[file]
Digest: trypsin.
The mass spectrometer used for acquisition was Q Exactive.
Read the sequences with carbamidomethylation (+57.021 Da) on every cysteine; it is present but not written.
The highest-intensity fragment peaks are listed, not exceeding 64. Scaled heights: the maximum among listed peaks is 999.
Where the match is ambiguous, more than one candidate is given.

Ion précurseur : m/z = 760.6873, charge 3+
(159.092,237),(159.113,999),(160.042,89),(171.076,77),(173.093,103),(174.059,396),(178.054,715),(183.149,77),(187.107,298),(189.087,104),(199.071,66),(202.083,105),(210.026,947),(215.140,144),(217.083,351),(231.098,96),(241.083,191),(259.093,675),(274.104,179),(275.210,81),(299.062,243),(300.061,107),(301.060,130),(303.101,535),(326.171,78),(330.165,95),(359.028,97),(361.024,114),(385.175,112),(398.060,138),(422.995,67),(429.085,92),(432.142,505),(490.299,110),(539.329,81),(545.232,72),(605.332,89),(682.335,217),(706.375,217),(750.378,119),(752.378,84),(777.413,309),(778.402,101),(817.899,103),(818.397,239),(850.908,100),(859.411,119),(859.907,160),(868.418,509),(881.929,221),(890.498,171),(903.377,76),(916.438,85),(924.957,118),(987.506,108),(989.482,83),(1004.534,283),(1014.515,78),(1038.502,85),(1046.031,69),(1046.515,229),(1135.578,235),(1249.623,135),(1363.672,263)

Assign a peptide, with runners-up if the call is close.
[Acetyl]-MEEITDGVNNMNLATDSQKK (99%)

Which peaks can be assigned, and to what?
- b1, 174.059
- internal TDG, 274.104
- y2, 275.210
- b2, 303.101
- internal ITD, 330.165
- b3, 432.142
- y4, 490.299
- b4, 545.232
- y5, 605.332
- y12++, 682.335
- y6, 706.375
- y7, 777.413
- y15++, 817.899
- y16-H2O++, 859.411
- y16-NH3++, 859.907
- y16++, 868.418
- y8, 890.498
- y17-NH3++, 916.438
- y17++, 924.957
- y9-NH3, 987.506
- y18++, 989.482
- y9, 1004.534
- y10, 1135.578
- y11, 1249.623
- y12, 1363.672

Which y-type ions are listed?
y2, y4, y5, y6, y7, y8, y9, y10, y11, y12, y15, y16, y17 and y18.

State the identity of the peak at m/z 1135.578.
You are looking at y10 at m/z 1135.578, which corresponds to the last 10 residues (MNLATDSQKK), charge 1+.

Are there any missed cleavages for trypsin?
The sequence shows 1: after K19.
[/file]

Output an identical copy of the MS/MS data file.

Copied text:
Digest: trypsin.
The mass spectrometer used for acquisition was Q Exactive.
Read the sequences with carbamidomethylation (+57.021 Da) on every cysteine; it is present but not written.
The highest-intensity fragment peaks are listed, not exceeding 64. Scaled heights: the maximum among listed peaks is 999.
Where the match is ambiguous, more than one candidate is given.

Ion précurseur : m/z = 760.6873, charge 3+
(159.092,237),(159.113,999),(160.042,89),(171.076,77),(173.093,103),(174.059,396),(178.054,715),(183.149,77),(187.107,298),(189.087,104),(199.071,66),(202.083,105),(210.026,947),(215.140,144),(217.083,351),(231.098,96),(241.083,191),(259.093,675),(274.104,179),(275.210,81),(299.062,243),(300.061,107),(301.060,130),(303.101,535),(326.171,78),(330.165,95),(359.028,97),(361.024,114),(385.175,112),(398.060,138),(422.995,67),(429.085,92),(432.142,505),(490.299,110),(539.329,81),(545.232,72),(605.332,89),(682.335,217),(706.375,217),(750.378,119),(752.378,84),(777.413,309),(778.402,101),(817.899,103),(818.397,239),(850.908,100),(859.411,119),(859.907,160),(868.418,509),(881.929,221),(890.498,171),(903.377,76),(916.438,85),(924.957,118),(987.506,108),(989.482,83),(1004.534,283),(1014.515,78),(1038.502,85),(1046.031,69),(1046.515,229),(1135.578,235),(1249.623,135),(1363.672,263)

Assign a peptide, with runners-up if the call is close.
[Acetyl]-MEEITDGVNNMNLATDSQKK (99%)

Which peaks can be assigned, and to what?
- b1, 174.059
- internal TDG, 274.104
- y2, 275.210
- b2, 303.101
- internal ITD, 330.165
- b3, 432.142
- y4, 490.299
- b4, 545.232
- y5, 605.332
- y12++, 682.335
- y6, 706.375
- y7, 777.413
- y15++, 817.899
- y16-H2O++, 859.411
- y16-NH3++, 859.907
- y16++, 868.418
- y8, 890.498
- y17-NH3++, 916.438
- y17++, 924.957
- y9-NH3, 987.506
- y18++, 989.482
- y9, 1004.534
- y10, 1135.578
- y11, 1249.623
- y12, 1363.672

Which y-type ions are listed?
y2, y4, y5, y6, y7, y8, y9, y10, y11, y12, y15, y16, y17 and y18.

State the identity of the peak at m/z 1135.578.
You are looking at y10 at m/z 1135.578, which corresponds to the last 10 residues (MNLATDSQKK), charge 1+.

Are there any missed cleavages for trypsin?
The sequence shows 1: after K19.